The greatest challenge facing the country today is the absence of youth employment; our youths are not employed. Youths after graduation roam the streets of Nigeria in search of work. Unemployment has maintained a rising trend over the years. According to National Bureau of Statistics (NBS), in the “2012 National Baseline Youth Survey”, more than half which is about 54 percent of the Nigerian youth population is unemployed. Every year, over 300,000 graduates are churned out from the tertiary institutions nationwide.

This number grows yearly and translates into more and more youths wandering the streets of Nigerian cities. There is no doubt that youth’s unemployment is a societal problem in any nation, but the Nigerian situation is alarming. This most times account for most of the social crimes perpetrated by graduates in Nigerian society today. If the youths are empowered and have something to do, the level of prostitution, armed robbery, oil bunkering, internet frauds, drug addiction, trafficking, rape, kidnapping and all facets of violence like the militancy in the Niger Delta and Boko Haram in the North East will be reduced to the barest minimum.

Several factors may be blamed for the prevalence of youth unemployment in Nigeria. There is a high population growth rate—3.5 percent per annum—which accompanies an already large national population of over 167 million youth. In addition, deficient school curricula and poor teacher training have contributed to the failure of educational institutions to provide students the appropriate skills to make them employable. Since schools in rural areas are generally more deficient in infrastructure, teaching facilities and teacher quality than schools in urban areas, this may help account for the high growth in rural unemployed youth. These problems make it glaring that there is a need to carry out an assessment of mass media role in reducing unemployment among youths in Nigeria.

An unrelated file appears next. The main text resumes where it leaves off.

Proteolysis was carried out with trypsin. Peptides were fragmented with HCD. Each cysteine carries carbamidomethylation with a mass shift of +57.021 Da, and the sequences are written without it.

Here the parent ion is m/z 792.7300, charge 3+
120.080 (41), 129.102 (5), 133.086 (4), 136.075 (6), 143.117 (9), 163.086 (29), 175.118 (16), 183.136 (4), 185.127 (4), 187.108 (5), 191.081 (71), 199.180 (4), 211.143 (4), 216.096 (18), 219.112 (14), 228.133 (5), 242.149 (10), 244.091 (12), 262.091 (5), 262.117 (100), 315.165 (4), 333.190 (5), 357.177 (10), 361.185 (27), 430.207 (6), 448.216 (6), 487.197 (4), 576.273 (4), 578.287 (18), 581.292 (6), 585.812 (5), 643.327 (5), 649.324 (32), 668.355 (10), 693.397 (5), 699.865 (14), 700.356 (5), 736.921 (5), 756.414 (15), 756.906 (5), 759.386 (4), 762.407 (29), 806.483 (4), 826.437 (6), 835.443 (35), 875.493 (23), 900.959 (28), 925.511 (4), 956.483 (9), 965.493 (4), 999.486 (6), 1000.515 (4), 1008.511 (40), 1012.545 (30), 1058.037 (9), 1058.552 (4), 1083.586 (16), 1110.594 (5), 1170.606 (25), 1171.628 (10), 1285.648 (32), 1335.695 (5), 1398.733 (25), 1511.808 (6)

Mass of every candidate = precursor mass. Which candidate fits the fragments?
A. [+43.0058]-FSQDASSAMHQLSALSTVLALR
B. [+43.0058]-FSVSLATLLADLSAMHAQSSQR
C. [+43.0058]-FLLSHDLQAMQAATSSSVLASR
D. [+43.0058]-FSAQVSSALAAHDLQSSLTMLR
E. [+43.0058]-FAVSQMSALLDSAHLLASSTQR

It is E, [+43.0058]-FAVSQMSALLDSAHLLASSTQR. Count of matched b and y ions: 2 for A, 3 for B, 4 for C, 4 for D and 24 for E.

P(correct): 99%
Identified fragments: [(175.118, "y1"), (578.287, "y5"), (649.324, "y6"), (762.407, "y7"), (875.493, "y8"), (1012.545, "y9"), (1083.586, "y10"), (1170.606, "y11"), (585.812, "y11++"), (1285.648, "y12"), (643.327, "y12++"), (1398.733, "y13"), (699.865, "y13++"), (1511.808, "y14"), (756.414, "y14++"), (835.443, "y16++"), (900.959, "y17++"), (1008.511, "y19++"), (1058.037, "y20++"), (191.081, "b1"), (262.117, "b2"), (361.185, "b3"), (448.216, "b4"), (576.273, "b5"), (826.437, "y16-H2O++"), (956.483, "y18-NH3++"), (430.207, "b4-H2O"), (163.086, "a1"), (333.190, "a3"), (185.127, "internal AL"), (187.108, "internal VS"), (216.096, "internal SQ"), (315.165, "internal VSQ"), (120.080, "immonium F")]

The general objective of this study is to carry out an assessment of mass media role in reducing unemployment among youths in Nigeria. The specific objectives are:

1.   To enlighten the public and see how the mass media has influence the spread of employment opportunities.

2.   To see if the mass media have a positive or negative influence on the youth.

3.   To see if the mass media are publicizing the unemployment for their own interest, that is getting the attention of more viewers.

4.   To examine the cause and effect of unemployment on the youth, government and the economy.

5.   To see how the mass media has also assisted the government in fighting unemployment.


For the purpose of this study, the following research questions will be considered

1.   Is the mass media not magnifying the threat and fear of the youth in the way they report unemployment?

2.   What are the effects of media campaign against unemployment?

3.   What roles should the mass media play in fighting against unemployment?

4.   To what extent do mass media report unemployment?


This study is relevant to the management of the mass media broadcasting stations because it elucidates the role of mass media in reducing unemployment among youths in Nigeria. The findings from this study also address the need for youths to become active audience of the mass media.

This study will enhance the existing body of literature by contemplating the areas of the literature that have not yet been examined or considered and incorporating these factors into the current study. The study will thus form the basis for further studies in the field.


This research work will be based on questionnaire that will be distributed among students. This research has succeeded in asking 100 students about the role of mass media in reducing unemployment among the youths. Kwara State Polytechnic is our case of study and the responses of the students will be gathered after the first semester examination of the 2012/2013 academic session.